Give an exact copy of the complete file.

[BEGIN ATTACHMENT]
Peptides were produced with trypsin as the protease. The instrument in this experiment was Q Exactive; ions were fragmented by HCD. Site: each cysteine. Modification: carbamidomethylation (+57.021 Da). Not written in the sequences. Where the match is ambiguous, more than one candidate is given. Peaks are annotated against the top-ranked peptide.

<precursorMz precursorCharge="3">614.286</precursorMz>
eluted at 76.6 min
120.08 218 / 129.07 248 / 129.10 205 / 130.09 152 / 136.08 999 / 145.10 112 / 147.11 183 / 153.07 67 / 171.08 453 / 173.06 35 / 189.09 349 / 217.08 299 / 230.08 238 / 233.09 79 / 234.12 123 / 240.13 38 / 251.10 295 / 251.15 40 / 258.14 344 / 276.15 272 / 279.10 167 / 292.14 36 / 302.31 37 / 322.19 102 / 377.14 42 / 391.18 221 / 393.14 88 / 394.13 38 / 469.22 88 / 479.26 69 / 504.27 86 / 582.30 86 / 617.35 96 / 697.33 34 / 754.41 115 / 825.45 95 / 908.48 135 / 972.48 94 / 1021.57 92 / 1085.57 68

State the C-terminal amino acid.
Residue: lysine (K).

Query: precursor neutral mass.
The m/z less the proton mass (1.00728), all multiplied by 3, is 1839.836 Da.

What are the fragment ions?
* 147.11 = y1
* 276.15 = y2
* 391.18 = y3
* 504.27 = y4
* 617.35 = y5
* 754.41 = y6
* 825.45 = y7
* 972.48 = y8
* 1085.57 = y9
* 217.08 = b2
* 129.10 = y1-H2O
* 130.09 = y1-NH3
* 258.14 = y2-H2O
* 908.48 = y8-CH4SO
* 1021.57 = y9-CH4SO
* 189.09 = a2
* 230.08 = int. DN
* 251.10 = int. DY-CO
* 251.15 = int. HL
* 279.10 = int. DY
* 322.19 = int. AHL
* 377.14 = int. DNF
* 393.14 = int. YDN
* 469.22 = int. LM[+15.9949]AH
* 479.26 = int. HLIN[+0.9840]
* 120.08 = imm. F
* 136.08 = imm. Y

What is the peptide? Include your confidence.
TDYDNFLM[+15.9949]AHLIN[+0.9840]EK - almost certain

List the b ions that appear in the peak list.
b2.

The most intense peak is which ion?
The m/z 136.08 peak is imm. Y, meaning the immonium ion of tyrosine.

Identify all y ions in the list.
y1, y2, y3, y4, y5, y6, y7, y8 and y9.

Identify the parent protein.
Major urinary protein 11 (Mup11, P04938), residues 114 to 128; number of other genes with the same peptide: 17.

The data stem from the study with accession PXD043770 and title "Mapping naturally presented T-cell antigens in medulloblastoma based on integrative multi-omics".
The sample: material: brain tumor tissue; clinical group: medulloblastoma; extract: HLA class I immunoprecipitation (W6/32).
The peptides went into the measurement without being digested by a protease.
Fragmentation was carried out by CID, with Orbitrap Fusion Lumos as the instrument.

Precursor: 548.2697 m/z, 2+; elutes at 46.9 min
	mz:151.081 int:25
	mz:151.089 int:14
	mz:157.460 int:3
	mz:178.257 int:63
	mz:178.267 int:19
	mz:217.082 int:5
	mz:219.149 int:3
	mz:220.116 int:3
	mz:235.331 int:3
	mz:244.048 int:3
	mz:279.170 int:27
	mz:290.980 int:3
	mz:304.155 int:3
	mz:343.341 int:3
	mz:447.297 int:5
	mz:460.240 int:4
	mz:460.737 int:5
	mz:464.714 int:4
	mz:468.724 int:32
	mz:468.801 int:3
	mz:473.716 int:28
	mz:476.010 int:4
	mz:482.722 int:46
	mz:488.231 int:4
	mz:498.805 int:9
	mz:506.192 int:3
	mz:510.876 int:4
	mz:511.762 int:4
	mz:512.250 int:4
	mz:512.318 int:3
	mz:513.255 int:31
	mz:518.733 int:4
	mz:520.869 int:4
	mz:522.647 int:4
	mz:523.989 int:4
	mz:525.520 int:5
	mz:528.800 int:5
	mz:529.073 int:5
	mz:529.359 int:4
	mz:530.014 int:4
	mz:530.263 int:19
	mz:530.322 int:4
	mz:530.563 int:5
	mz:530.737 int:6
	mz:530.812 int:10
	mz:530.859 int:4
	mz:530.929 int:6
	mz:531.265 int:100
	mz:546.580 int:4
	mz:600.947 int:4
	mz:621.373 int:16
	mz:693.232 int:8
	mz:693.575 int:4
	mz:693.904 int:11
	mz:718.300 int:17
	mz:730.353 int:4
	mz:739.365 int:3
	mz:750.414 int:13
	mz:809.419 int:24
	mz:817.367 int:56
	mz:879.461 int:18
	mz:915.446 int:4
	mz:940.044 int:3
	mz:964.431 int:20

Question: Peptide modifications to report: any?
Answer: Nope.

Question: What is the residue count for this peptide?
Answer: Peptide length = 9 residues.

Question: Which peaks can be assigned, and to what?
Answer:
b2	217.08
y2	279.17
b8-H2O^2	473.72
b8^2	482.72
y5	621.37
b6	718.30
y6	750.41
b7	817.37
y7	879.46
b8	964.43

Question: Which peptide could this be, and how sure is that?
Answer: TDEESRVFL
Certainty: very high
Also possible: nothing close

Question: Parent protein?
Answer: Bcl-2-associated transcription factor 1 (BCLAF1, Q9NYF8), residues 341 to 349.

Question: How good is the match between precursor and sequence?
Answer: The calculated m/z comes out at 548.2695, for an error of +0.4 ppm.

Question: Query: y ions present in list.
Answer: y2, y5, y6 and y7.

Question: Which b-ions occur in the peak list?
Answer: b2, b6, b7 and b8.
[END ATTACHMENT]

Peptides were produced with trypsin as the protease. The instrument in this experiment was Q Exactive; ions were fragmented by HCD. Site: each cysteine. Modification: carbamidomethylation (+57.021 Da). Not written in the sequences. Where the match is ambiguous, more than one candidate is given. Peaks are annotated against the top-ranked peptide.

<precursorMz precursorCharge="3">614.286</precursorMz>
eluted at 76.6 min
120.08 218 / 129.07 248 / 129.10 205 / 130.09 152 / 136.08 999 / 145.10 112 / 147.11 183 / 153.07 67 / 171.08 453 / 173.06 35 / 189.09 349 / 217.08 299 / 230.08 238 / 233.09 79 / 234.12 123 / 240.13 38 / 251.10 295 / 251.15 40 / 258.14 344 / 276.15 272 / 279.10 167 / 292.14 36 / 302.31 37 / 322.19 102 / 377.14 42 / 391.18 221 / 393.14 88 / 394.13 38 / 469.22 88 / 479.26 69 / 504.27 86 / 582.30 86 / 617.35 96 / 697.33 34 / 754.41 115 / 825.45 95 / 908.48 135 / 972.48 94 / 1021.57 92 / 1085.57 68

State the C-terminal amino acid.
Residue: lysine (K).

Query: precursor neutral mass.
The m/z less the proton mass (1.00728), all multiplied by 3, is 1839.836 Da.

What are the fragment ions?
* 147.11 = y1
* 276.15 = y2
* 391.18 = y3
* 504.27 = y4
* 617.35 = y5
* 754.41 = y6
* 825.45 = y7
* 972.48 = y8
* 1085.57 = y9
* 217.08 = b2
* 129.10 = y1-H2O
* 130.09 = y1-NH3
* 258.14 = y2-H2O
* 908.48 = y8-CH4SO
* 1021.57 = y9-CH4SO
* 189.09 = a2
* 230.08 = int. DN
* 251.10 = int. DY-CO
* 251.15 = int. HL
* 279.10 = int. DY
* 322.19 = int. AHL
* 377.14 = int. DNF
* 393.14 = int. YDN
* 469.22 = int. LM[+15.9949]AH
* 479.26 = int. HLIN[+0.9840]
* 120.08 = imm. F
* 136.08 = imm. Y

What is the peptide? Include your confidence.
TDYDNFLM[+15.9949]AHLIN[+0.9840]EK - almost certain

List the b ions that appear in the peak list.
b2.

The most intense peak is which ion?
The m/z 136.08 peak is imm. Y, meaning the immonium ion of tyrosine.

Identify all y ions in the list.
y1, y2, y3, y4, y5, y6, y7, y8 and y9.

Identify the parent protein.
Major urinary protein 11 (Mup11, P04938), residues 114 to 128; number of other genes with the same peptide: 17.

The data stem from the study with accession PXD043770 and title "Mapping naturally presented T-cell antigens in medulloblastoma based on integrative multi-omics".
The sample: material: brain tumor tissue; clinical group: medulloblastoma; extract: HLA class I immunoprecipitation (W6/32).
The peptides went into the measurement without being digested by a protease.
Fragmentation was carried out by CID, with Orbitrap Fusion Lumos as the instrument.

Precursor: 548.2697 m/z, 2+; elutes at 46.9 min
	mz:151.081 int:25
	mz:151.089 int:14
	mz:157.460 int:3
	mz:178.257 int:63
	mz:178.267 int:19
	mz:217.082 int:5
	mz:219.149 int:3
	mz:220.116 int:3
	mz:235.331 int:3
	mz:244.048 int:3
	mz:279.170 int:27
	mz:290.980 int:3
	mz:304.155 int:3
	mz:343.341 int:3
	mz:447.297 int:5
	mz:460.240 int:4
	mz:460.737 int:5
	mz:464.714 int:4
	mz:468.724 int:32
	mz:468.801 int:3
	mz:473.716 int:28
	mz:476.010 int:4
	mz:482.722 int:46
	mz:488.231 int:4
	mz:498.805 int:9
	mz:506.192 int:3
	mz:510.876 int:4
	mz:511.762 int:4
	mz:512.250 int:4
	mz:512.318 int:3
	mz:513.255 int:31
	mz:518.733 int:4
	mz:520.869 int:4
	mz:522.647 int:4
	mz:523.989 int:4
	mz:525.520 int:5
	mz:528.800 int:5
	mz:529.073 int:5
	mz:529.359 int:4
	mz:530.014 int:4
	mz:530.263 int:19
	mz:530.322 int:4
	mz:530.563 int:5
	mz:530.737 int:6
	mz:530.812 int:10
	mz:530.859 int:4
	mz:530.929 int:6
	mz:531.265 int:100
	mz:546.580 int:4
	mz:600.947 int:4
	mz:621.373 int:16
	mz:693.232 int:8
	mz:693.575 int:4
	mz:693.904 int:11
	mz:718.300 int:17
	mz:730.353 int:4
	mz:739.365 int:3
	mz:750.414 int:13
	mz:809.419 int:24
	mz:817.367 int:56
	mz:879.461 int:18
	mz:915.446 int:4
	mz:940.044 int:3
	mz:964.431 int:20

Question: Peptide modifications to report: any?
Answer: Nope.

Question: What is the residue count for this peptide?
Answer: Peptide length = 9 residues.

Question: Which peaks can be assigned, and to what?
Answer:
b2	217.08
y2	279.17
b8-H2O^2	473.72
b8^2	482.72
y5	621.37
b6	718.30
y6	750.41
b7	817.37
y7	879.46
b8	964.43

Question: Which peptide could this be, and how sure is that?
Answer: TDEESRVFL
Certainty: very high
Also possible: nothing close

Question: Parent protein?
Answer: Bcl-2-associated transcription factor 1 (BCLAF1, Q9NYF8), residues 341 to 349.

Question: How good is the match between precursor and sequence?
Answer: The calculated m/z comes out at 548.2695, for an error of +0.4 ppm.

Question: Query: y ions present in list.
Answer: y2, y5, y6 and y7.

Question: Which b-ions occur in the peak list?
Answer: b2, b6, b7 and b8.